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Gantt charts and timelines are both useful project management tools. However, they can be confused with each other or even used in the wrong context. That’s why this blog offers a brief explanation of each tool and the differences between of Gantt chart vs Timeline, before showing some examples of when you might choose one over the other.
Learn more about Gantt here – What is a Gantt Chart?
A timeline is similar to a calendar. It gives a clear and simple overview of a project or multiple projects suitable for all project stakeholders, particularly those managing a team, a project, or a portfolio of projects.
A timeline view helps to visualize time-related metrics, spot potential delays, and synchronize projects and teams. This is particularly helpful for tracking overall project progress against agreed deadlines or assigning teams to specific projects. In essence, a timeline view is a high-level view of projects that’s useful for resource planning where you can compare several projects and see the dependencies between them.
As an example, here’s a mockup of a timeline view of a space mission. Within the mission, there are several separate, inter-related projects, all of which need to be tracked, from designing the rocket, to building the rocket, training the fight crew, testing the rocket, to the launch.
Here’s how those inter-related projects would look on a timeline view in Teamhood:
A Gantt chart is used to visualize the tasks required for a project as building blocks. Each block represents a crucial task, and its length indicates how much time has been allocated for its completion. The longer the bar, the longer you have to complete the task.
Gantt charts are useful for planning and tracking the details of specific projects. You can view each task’s progress, the overall project completion rate, and the schedule. A Gantt chart can provide you with the time estimates for multiple tasks, automatically rescheduling tasks when you make adjustments to your project schedule.
Perhaps most useful, a Gantt chart tracks all of your project’s dependencies. A dependency is a relationship between each task. Each individual task is dependent on several others so those tasks must be completed before you can move on to the next. A Gantt chart dependency is a way of clearly representing these relationships between tasks.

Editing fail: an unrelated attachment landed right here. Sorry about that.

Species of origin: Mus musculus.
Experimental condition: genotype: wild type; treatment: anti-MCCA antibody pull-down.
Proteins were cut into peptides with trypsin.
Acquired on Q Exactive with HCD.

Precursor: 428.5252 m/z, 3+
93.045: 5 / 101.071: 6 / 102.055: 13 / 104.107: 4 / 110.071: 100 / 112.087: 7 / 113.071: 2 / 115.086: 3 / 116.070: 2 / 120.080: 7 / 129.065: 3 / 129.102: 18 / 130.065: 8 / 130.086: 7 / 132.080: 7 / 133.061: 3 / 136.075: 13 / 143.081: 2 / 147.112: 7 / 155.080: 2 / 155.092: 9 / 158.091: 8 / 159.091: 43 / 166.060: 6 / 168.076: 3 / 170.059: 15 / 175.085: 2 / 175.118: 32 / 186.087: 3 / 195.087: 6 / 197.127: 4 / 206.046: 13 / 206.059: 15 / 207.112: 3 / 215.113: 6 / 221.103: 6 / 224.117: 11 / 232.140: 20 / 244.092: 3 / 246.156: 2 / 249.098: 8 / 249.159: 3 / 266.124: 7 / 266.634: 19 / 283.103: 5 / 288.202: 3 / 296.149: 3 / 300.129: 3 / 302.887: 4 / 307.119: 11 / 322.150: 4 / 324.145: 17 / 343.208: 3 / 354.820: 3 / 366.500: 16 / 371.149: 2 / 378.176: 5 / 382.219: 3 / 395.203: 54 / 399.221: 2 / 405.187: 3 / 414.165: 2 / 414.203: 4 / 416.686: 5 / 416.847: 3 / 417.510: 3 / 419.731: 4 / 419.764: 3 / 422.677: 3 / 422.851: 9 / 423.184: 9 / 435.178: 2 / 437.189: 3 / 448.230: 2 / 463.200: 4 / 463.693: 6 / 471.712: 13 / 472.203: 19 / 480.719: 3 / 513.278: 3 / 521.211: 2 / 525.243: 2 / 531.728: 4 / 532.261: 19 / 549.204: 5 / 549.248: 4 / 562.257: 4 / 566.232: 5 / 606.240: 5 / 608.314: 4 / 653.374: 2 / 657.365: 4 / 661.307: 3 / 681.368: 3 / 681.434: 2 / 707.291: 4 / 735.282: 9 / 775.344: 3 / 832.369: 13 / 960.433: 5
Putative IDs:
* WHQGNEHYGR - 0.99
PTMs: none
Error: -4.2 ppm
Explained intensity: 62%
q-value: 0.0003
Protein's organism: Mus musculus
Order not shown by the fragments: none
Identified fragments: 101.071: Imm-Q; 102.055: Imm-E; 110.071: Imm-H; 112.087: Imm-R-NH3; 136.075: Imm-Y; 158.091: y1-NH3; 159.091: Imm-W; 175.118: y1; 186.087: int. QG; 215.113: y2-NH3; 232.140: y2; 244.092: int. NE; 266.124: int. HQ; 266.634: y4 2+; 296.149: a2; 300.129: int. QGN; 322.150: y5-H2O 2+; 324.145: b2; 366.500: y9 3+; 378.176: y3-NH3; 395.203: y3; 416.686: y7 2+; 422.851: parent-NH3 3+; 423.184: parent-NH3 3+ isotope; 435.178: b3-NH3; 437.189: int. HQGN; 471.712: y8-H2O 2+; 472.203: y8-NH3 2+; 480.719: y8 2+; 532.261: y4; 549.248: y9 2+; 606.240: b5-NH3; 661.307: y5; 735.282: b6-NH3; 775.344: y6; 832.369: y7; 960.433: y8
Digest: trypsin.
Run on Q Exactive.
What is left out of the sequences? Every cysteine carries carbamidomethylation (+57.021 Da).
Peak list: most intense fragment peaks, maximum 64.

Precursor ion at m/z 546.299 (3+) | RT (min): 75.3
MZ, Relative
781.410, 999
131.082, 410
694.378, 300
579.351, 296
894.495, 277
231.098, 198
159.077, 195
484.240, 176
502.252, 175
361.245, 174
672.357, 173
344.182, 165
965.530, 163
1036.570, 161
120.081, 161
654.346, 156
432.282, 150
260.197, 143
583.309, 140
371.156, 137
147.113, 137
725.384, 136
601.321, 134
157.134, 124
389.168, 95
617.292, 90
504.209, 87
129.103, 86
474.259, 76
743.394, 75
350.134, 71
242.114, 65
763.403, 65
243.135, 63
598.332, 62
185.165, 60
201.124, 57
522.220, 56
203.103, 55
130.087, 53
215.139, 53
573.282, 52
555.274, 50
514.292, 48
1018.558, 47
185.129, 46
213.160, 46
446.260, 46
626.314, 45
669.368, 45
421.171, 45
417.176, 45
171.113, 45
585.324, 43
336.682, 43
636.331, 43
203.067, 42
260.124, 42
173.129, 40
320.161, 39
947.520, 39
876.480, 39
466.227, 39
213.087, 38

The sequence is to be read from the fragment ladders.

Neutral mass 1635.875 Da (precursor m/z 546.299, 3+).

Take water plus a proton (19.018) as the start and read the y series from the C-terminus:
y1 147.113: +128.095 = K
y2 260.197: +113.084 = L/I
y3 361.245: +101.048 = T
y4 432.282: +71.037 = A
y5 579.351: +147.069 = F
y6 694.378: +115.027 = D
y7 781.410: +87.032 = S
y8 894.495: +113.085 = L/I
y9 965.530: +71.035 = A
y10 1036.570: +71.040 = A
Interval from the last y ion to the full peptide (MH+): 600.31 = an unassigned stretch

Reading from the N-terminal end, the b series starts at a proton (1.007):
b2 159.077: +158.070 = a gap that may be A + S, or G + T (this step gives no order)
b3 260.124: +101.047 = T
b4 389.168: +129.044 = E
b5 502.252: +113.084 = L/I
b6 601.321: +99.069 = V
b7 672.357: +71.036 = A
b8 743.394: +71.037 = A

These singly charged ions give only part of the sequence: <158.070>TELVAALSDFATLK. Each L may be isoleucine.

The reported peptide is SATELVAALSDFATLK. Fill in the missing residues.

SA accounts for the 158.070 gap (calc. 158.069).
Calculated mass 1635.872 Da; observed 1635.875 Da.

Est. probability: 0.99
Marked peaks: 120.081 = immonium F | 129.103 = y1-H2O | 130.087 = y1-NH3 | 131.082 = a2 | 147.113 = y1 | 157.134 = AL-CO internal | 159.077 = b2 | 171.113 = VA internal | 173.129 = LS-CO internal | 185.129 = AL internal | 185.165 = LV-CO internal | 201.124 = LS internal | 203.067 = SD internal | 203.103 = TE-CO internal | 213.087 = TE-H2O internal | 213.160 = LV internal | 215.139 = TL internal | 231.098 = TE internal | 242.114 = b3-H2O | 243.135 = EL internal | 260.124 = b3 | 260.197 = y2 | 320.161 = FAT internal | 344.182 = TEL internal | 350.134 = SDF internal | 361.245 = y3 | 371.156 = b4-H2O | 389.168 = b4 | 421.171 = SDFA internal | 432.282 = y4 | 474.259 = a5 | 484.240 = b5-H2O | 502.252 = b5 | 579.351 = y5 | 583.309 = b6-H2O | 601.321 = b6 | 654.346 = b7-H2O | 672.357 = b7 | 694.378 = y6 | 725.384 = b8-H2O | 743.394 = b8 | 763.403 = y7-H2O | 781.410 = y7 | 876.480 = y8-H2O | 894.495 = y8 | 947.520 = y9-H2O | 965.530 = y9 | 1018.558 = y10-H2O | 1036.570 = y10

To visualize the difference, let’s go back to our space mission above. In this Gantt chart view, you can clearly see the projects outlined in the timeline broken down into their individual and dependent tasks, in much more detail. With this view, you can see the dependencies, milestones, and how each task relates to the others in each project:
Hopefully, this explanation has clarified what the difference is between these two project management tools. However, it is common to find statements online such as “a Gantt chart is an upgraded version of a project timeline”. Statements like this suggest that Gantt charts are better than timelines.
This is not the case, however. When comparing Gantt chart vs timeline both have their uses, and both are valuable for different aspects of project planning. A timeline is more of an overview of everything that’s happening across multiple projects. Gantt gets into the details of what’s going on with each individual project task.
If you’re running two or more large projects that are related, you’ll want to look at a timeline to see the basic overview of how everything is connected and on schedule. Gantt allows you to see the specific project and specific tasks, which tasks are blocked or delayed, which are on track, and where you need to assign more resources. Put simply, you look at the timeline to see if there are any issues and then go to Gantt to see what the issues are and how best to resolve them.
Project managers and project management offices will typically rely on timelines for:
Release managers will use timelines to:
QA managers will use timelines to map test plans for a test run, while other managers will use timeline to plan allocations of people and skills across projects.
Project managers and PMOs will typically use Gantt charts to:
While Gantt charts have more features and offer more granularity of detail than timelines, you need both. Not every stakeholder in your organization needs to go into detail on the tasks of each project, but they do need to be able to track project progress at a glance. For this, timelines are ideal. They are also the best tool for tracking the interdependencies between multiple related projects – something that would be way too complex if attempted in a Gantt chart.
Gantt charts meanwhile are essential when it comes to tracking individual project progress, as we’ve seen. Both tools are needed, but not always fully understood, so it’s important to be clear on how best to use each one to get the most out of them.
Ready to get started on designing your own Gantt charts and timelines?